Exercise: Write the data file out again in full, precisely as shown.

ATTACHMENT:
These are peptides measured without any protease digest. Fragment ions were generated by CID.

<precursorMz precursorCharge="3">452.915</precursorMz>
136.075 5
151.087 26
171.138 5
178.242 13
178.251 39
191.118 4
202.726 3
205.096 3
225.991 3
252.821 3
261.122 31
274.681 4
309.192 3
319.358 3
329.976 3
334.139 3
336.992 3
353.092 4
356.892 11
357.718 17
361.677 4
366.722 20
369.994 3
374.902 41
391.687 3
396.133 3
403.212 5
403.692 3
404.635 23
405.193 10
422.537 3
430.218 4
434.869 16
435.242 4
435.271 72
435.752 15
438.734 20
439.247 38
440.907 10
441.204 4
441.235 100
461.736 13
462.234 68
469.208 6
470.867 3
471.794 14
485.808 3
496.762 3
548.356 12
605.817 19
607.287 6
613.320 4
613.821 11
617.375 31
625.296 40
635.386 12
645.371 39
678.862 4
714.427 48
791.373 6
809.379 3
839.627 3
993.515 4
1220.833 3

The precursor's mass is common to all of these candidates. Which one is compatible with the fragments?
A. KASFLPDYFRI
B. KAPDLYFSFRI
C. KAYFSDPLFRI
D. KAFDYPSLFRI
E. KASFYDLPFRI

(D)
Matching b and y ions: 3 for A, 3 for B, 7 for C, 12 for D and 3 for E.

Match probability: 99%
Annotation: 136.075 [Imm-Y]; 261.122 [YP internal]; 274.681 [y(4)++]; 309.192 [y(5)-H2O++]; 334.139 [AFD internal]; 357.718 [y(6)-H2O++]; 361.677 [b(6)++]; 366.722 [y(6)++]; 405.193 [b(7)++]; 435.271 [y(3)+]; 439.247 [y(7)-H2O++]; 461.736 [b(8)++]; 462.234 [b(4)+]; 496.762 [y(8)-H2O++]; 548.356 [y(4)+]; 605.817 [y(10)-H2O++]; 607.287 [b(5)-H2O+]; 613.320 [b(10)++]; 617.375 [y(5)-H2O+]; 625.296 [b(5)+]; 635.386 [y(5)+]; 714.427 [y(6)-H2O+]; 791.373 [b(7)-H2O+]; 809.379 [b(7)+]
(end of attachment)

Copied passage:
These are peptides measured without any protease digest. Fragment ions were generated by CID.

<precursorMz precursorCharge="3">452.915</precursorMz>
136.075 5
151.087 26
171.138 5
178.242 13
178.251 39
191.118 4
202.726 3
205.096 3
225.991 3
252.821 3
261.122 31
274.681 4
309.192 3
319.358 3
329.976 3
334.139 3
336.992 3
353.092 4
356.892 11
357.718 17
361.677 4
366.722 20
369.994 3
374.902 41
391.687 3
396.133 3
403.212 5
403.692 3
404.635 23
405.193 10
422.537 3
430.218 4
434.869 16
435.242 4
435.271 72
435.752 15
438.734 20
439.247 38
440.907 10
441.204 4
441.235 100
461.736 13
462.234 68
469.208 6
470.867 3
471.794 14
485.808 3
496.762 3
548.356 12
605.817 19
607.287 6
613.320 4
613.821 11
617.375 31
625.296 40
635.386 12
645.371 39
678.862 4
714.427 48
791.373 6
809.379 3
839.627 3
993.515 4
1220.833 3

The precursor's mass is common to all of these candidates. Which one is compatible with the fragments?
A. KASFLPDYFRI
B. KAPDLYFSFRI
C. KAYFSDPLFRI
D. KAFDYPSLFRI
E. KASFYDLPFRI

(D)
Matching b and y ions: 3 for A, 3 for B, 7 for C, 12 for D and 3 for E.

Match probability: 99%
Annotation: 136.075 [Imm-Y]; 261.122 [YP internal]; 274.681 [y(4)++]; 309.192 [y(5)-H2O++]; 334.139 [AFD internal]; 357.718 [y(6)-H2O++]; 361.677 [b(6)++]; 366.722 [y(6)++]; 405.193 [b(7)++]; 435.271 [y(3)+]; 439.247 [y(7)-H2O++]; 461.736 [b(8)++]; 462.234 [b(4)+]; 496.762 [y(8)-H2O++]; 548.356 [y(4)+]; 605.817 [y(10)-H2O++]; 607.287 [b(5)-H2O+]; 613.320 [b(10)++]; 617.375 [y(5)-H2O+]; 625.296 [b(5)+]; 635.386 [y(5)+]; 714.427 [y(6)-H2O+]; 791.373 [b(7)-H2O+]; 809.379 [b(7)+]